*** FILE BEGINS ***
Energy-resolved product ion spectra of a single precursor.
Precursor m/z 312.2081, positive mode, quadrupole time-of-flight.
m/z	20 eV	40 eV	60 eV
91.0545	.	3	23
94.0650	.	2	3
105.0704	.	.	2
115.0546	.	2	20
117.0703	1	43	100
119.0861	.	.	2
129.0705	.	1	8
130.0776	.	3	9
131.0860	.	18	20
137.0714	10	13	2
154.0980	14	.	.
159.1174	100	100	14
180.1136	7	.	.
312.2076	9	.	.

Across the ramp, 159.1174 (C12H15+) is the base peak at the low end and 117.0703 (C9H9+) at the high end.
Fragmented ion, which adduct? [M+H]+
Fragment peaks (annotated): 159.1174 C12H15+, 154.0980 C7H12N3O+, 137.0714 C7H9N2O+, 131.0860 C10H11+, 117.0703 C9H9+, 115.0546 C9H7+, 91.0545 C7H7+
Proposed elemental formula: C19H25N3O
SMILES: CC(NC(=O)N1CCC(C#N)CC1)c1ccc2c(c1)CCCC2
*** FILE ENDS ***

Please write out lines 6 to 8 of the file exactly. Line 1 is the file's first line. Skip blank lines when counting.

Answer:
105.0704	.	.	2
115.0546	.	2	20
117.0703	1	43	100